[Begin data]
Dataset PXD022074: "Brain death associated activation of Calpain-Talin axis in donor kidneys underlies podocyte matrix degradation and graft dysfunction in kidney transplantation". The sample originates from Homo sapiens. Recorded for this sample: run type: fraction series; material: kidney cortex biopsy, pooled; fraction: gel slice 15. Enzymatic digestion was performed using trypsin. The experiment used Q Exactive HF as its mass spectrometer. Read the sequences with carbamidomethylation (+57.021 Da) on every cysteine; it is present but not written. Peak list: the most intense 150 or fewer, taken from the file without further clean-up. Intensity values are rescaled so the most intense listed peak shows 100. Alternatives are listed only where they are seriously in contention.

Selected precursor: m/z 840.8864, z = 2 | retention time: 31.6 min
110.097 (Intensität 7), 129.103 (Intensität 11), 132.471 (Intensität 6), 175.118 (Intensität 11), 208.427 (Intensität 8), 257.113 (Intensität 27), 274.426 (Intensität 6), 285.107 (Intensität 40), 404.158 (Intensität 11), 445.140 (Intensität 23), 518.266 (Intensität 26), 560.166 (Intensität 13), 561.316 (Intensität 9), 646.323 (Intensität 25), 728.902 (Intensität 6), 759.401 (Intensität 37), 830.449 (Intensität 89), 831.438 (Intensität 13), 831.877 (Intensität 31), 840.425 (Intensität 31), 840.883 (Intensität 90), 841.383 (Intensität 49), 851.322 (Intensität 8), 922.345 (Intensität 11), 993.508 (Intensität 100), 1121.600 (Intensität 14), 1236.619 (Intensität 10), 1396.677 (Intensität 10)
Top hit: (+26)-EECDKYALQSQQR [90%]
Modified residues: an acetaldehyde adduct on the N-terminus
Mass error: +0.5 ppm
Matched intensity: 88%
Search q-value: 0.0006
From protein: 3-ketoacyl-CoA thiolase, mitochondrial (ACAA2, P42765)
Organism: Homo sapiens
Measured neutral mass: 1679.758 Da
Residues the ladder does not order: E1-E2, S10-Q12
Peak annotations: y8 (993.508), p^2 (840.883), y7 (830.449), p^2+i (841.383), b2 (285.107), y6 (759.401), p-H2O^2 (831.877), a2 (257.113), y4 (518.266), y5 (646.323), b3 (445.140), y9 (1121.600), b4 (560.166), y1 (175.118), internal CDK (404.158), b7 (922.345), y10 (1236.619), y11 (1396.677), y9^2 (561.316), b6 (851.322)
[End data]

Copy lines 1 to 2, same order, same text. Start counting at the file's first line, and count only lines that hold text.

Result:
Dataset PXD022074: "Brain death associated activation of Calpain-Talin axis in donor kidneys underlies podocyte matrix degradation and graft dysfunction in kidney transplantation". The sample originates from Homo sapiens. Recorded for this sample: run type: fraction series; material: kidney cortex biopsy, pooled; fraction: gel slice 15. Enzymatic digestion was performed using trypsin. The experiment used Q Exactive HF as its mass spectrometer. Read the sequences with carbamidomethylation (+57.021 Da) on every cysteine; it is present but not written. Peak list: the most intense 150 or fewer, taken from the file without further clean-up. Intensity values are rescaled so the most intense listed peak shows 100. Alternatives are listed only where they are seriously in contention.

Selected precursor: m/z 840.8864, z = 2 | retention time: 31.6 min